And hey, if they’re doing that - why not just cut out the middle man - don’t even bother paying taxes - just work for the government, and then they can just provide direct payments to the grocery store, gas station, etc. You just have to make sure you use government-approved services, and show your government ID. Oh and you might have to wait in line a little.

See where I’m going? This is a really slippery slope; IMO a really bad idea. If the government were really looking out for their best interest they simply wouldn’t make their taxes so damn high.

Comment by sohonyc
2007-12-26 09:10:26

Meet the newest form of slavery.

Comment by Xpovos
2007-12-26 10:06:01

There is so much wrong with this that I barely know where to start.
So, let’s start with the legal side of it. By January 2009, the federal minimum wage is going to be $7.25… will they still be paying seniors $7/hr? How do they plan to increase the payments, otherwise?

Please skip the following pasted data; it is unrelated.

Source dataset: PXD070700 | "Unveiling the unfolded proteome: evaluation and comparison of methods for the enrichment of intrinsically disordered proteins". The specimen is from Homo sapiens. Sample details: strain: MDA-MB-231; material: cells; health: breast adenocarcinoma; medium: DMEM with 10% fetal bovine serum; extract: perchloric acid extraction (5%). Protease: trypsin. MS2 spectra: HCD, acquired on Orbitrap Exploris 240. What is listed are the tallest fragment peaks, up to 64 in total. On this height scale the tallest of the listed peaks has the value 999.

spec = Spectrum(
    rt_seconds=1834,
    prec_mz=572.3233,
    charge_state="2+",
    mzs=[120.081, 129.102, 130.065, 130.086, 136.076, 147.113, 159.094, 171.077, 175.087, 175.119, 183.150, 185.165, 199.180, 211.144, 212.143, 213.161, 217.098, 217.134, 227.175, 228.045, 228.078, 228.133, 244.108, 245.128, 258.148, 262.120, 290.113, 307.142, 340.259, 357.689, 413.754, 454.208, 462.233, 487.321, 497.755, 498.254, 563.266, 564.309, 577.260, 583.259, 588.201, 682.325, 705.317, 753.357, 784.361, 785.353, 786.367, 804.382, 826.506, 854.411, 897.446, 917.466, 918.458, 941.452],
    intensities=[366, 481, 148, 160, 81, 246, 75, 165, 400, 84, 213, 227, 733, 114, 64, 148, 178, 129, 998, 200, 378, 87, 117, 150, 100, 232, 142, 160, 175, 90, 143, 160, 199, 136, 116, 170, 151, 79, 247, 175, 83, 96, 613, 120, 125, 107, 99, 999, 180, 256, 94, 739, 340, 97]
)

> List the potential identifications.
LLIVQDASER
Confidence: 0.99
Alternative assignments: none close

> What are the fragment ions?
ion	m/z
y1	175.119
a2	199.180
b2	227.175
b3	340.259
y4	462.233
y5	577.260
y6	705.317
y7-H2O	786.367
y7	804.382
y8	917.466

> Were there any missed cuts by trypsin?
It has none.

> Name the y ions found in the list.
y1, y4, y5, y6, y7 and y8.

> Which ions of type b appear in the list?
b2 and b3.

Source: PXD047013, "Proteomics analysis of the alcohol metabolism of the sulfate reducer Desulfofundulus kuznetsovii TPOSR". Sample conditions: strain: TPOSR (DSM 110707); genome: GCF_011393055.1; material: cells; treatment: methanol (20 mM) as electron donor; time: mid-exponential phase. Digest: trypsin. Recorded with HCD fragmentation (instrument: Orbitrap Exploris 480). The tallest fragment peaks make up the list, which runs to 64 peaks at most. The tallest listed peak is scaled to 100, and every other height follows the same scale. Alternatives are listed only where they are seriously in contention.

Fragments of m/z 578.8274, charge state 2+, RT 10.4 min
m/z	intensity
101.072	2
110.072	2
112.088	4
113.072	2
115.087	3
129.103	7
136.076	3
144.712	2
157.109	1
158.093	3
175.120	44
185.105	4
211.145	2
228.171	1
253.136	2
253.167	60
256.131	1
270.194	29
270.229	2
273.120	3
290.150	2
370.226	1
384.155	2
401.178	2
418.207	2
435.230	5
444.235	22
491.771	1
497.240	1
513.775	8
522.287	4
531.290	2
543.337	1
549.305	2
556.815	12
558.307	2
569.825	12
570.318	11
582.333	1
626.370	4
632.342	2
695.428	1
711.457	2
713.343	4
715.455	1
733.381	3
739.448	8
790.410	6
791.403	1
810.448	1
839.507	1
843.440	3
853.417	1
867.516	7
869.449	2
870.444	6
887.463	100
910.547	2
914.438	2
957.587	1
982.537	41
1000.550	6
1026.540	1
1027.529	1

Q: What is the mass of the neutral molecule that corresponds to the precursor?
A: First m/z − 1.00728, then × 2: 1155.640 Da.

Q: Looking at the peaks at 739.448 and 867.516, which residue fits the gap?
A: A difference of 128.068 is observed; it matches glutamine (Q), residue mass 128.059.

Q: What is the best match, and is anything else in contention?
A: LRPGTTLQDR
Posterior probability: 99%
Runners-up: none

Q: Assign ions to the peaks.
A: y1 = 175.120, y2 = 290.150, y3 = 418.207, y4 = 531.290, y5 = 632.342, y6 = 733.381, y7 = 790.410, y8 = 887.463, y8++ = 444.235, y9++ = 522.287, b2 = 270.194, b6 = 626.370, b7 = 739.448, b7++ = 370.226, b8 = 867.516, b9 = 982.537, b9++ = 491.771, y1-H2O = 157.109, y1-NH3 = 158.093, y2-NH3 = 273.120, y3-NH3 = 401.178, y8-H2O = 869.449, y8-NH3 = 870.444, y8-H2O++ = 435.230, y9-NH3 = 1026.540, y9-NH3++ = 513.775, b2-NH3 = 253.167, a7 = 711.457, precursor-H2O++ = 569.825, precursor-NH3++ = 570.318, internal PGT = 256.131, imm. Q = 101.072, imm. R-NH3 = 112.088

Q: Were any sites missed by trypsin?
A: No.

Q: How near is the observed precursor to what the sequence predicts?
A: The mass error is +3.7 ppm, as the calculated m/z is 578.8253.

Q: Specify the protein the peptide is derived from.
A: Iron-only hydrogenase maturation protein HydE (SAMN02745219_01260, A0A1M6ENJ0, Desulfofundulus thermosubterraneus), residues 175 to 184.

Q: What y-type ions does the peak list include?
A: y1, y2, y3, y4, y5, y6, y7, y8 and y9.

2) One of the major reasons people in this age bracket who are not sufficiently well off to not be worried about taxes are retired is medial. So… they’re too frail to get themselves to a ‘normal’ job, so we’ll give them a gov’t one? How exactly is this gov’t job any easier? How are they transported?
3) “The work done by the seniors includes landscaping, gathering climate data, clipping newspapers and staffing the courthouse information booth.” Seriously? Clipping newspapers?
4) “”If we got seniors working for the schools, there might be a more intergenerational feeling there,” he said. “It might be easier to pass the school budgets.”" Ah, I see. It’s all just a scheme to get people to pass off on higher taxes…

Comment by SanFranciscoBayAreaGal
2007-12-26 11:54:44

“”If we got seniors working for the schools, there might be a more intergenerational feeling there,” he said. “It might be easier to pass the school budgets.”” Ah, I see. It’s all just a scheme to get people to pass off on higher taxes…

All of the reasons make no sense especially number 4. Wouldn’t this just put those same senior citizens into more of a tax debt? I feel like we are getting closer and closer to Logan’s Run

Comment by speedingpullet
2007-12-26 11:56:49

Ah, come on, you’re 76 years old, have a big tax bill to pay.

You’re too old/infirm to elbow your way through the younger job market, have skills that need to be used to be retained, and a shortfall on a fixed income. What do you do?

Personally, I’d much rather work a few hours a week doing what I can, rather than sitting at home, ossifying, worrying myself into ill-health about where I’m going to make the money from.